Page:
Being overweight and obese continues to be one of Canada’s leading public health concerns.
Within the last 30 years the prevalence of obesity has doubled among people aged 40 to 69.
Heart and stroke survey found that 62 per cent of Canadians reported intentionally losing five or more pounds over the past five years but failed to keep the weight off.
Of those, 70 per cent who were overweight or obese gained all or even more weight after their weight loss efforts.
Obviously, maintaining a healthy body weight is not an easy task for many.
Our body weight is an important part of overall health and affects how we look, feel and move.
As we age our metabolism slows, body fat increases and our body composition changes.
Being overweight contributes to many health risks including hypertension, high blood pressure, diabetes from high blood sugar, and too much weight contributes to arthritis from stress on joints.
It’s common knowledge that exercise, in combination with a healthy eating plan, produces the best long-term weight loss results.
A good place to start is with our diet. There are 3,500 calorie in one pound.
If you can create a deficit of 500 calories per day—250 from exercise and 250 fewer calories in your diet (could be as simple as eliminating your dessert) you could be losing a pound a week.
Keeping a daily food journal is a very effective way of being aware of caloric intake and managing your eating habits.
Combing strength training and aerobic exercise has shown the best results and weight loss as you increase your metabolism and burn more fat while you rest.
The guidelines for cardiovascular exercise (walking, running, swimming, skiing etc.) are three to five times for a minimum of 30 minutes per week at a low to moderate level.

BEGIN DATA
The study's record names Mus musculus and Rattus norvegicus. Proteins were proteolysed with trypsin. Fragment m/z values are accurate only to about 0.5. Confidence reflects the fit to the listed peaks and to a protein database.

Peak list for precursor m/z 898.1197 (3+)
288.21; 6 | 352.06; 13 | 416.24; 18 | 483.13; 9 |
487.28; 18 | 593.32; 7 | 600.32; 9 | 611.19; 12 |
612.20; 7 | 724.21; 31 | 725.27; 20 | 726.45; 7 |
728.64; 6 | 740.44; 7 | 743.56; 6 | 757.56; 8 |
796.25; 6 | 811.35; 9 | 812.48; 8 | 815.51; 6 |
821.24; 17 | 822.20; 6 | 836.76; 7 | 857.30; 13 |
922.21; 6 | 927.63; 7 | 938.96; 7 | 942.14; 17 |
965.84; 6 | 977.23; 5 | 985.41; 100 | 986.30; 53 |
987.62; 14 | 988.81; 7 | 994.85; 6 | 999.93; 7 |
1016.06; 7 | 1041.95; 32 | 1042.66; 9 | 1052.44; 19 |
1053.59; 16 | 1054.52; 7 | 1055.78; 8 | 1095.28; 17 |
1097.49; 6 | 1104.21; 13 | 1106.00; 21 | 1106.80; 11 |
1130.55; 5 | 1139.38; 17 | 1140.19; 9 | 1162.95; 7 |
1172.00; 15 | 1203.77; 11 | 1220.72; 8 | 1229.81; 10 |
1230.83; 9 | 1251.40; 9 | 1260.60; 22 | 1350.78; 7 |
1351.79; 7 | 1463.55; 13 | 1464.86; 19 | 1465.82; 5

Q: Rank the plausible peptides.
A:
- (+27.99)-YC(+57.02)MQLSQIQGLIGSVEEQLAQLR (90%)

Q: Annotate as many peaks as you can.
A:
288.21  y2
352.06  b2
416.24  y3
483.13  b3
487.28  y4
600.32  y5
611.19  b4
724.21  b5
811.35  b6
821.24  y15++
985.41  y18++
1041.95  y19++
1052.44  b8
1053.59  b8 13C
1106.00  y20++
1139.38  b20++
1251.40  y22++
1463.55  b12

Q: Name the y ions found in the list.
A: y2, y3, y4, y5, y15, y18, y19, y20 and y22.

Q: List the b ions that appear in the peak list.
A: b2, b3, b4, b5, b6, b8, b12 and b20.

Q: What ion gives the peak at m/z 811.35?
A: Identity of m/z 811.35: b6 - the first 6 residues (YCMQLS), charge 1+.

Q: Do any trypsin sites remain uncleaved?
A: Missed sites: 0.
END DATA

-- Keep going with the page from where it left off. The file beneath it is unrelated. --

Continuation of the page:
Resistance training should be done two to four times a week, resting one day between workouts. Start low and slow, and always listen to your body.
The mental aspect of exercise and diet is the first most important aspect of our battle for weight loss. We need to believe in ourselves and our ability to obtain our weight loss goals.
Here are some ways to use positive thinking for motivation:
Make it a habit to remind yourself of your health and fitness goals daily.
Deal with emotional eating by telling yourself that you are in control of your life and that food will not make it better
Take pictures or create a video diary of your fitness journey to witness the changes in your body and keep you motivated
Use post-it notes in your home, car, office with personal motivational messages to keep you on track throughout the day.
Get around positive, supportive people who encourage you in your weight loss journey.
Share your goal with supportive friends. It can help you stay on track and keep you accountable.
“Whatever the mind of man can conceive and believe, it can achieve.”
Nothing makes me happier than helping seniors achieve their fitness goals and improve their health.